At the middle table in the Hyatt, during the quiet of an empty conference room, I cracked open my laptop and set my phone at right angle to it. I am OCD and believe in setting up a station accordingly—the things we do to make ourselves comfortable when cornered with openness. I typed maybe two sentences before a tidal wave of swag bags and backpacks were heaped on the table next to me.

“Hey, Jay!”

“Thom—how are you?!”

Jay Sokol. I hadn’t expected to see him. With all the busy thread-making in preparation for the conference, Jay had posted:

‘Might not make it. MIL just passed.’

I, guiltily, had not garnered a response.

‘Goddammit’, we sometimes say, and to ourselves without touching a keyboard to reach out.

I like Jay. He exudes kindness and has been present at every Dad event I’ve been present for. Always a disarming presence, always with a half-smile—gracious and effusively polite. He’s met my kid—the younger one—and I was able to tour the Sokol family at SeaWorld to show them penguins.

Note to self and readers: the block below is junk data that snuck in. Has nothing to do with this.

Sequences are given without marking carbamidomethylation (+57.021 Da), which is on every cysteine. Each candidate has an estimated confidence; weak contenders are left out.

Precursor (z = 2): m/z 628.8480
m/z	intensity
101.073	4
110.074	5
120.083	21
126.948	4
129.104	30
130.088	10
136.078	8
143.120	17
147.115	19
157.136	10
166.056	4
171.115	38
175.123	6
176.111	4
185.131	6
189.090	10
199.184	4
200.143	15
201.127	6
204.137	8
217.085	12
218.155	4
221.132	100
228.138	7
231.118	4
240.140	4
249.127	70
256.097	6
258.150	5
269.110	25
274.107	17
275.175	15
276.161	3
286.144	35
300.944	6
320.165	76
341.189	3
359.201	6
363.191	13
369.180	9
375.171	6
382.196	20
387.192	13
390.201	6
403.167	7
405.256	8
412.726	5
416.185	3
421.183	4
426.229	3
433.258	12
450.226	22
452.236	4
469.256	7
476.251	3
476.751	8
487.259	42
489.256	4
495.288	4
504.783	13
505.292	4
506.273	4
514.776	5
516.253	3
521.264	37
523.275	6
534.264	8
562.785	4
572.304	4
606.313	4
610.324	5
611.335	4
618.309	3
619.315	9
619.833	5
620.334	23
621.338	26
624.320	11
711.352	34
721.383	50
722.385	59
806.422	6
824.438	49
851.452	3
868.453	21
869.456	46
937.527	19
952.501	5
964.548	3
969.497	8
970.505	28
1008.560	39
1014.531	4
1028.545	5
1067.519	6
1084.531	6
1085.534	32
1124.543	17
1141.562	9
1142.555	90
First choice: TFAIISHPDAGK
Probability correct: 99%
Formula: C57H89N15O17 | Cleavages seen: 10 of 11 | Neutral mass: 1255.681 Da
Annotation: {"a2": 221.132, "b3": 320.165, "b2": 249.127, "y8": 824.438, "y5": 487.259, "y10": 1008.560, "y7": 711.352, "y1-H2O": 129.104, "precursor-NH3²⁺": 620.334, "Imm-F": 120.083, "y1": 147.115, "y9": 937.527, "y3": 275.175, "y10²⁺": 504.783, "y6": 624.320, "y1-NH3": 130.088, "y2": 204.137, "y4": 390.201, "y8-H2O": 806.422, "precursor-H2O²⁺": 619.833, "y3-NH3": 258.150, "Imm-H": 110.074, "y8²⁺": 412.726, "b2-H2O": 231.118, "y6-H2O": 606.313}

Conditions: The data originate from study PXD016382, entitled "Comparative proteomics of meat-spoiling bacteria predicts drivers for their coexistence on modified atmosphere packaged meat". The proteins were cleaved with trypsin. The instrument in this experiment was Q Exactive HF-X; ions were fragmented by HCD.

“I’m sorry for your loss, Jay—I really am.” I lost my MIL before she actually became one, dead from a failed brain surgery while my wife and I were planning our wedding.

Jay looks almost wan, wisened, or maybe just tired. But he wears his gentle smile and dismisses my apologies. We talk, and I close my laptop.

“You know what, Thom?” he says. “I have a hard time looking at the internet sometimes.”

We all do, unless we force ourselves to, like some pried-eyed Burgessian Alex, seizing on the current news.

“And I only met your son for a few minutes, but sometimes I look for him, and he makes me feel better.”

My son, the unicorn—Findlay of the red hair and extra chromosome—he does make everyone feel better, especially me. But my heart grows three sizes hearing Jay say as much, without him knowing I’ve been through similar loss, and that I have similar gain in the fact of Findlay just being Findlay.

I am sensitive to loss, but also to gain—I remember Jay’s kid chasing a duck-butted penguin on the grass at my work—and I’m thankful that, in an empty conference room, Jay surprised me by filling the seat to my RIGHT.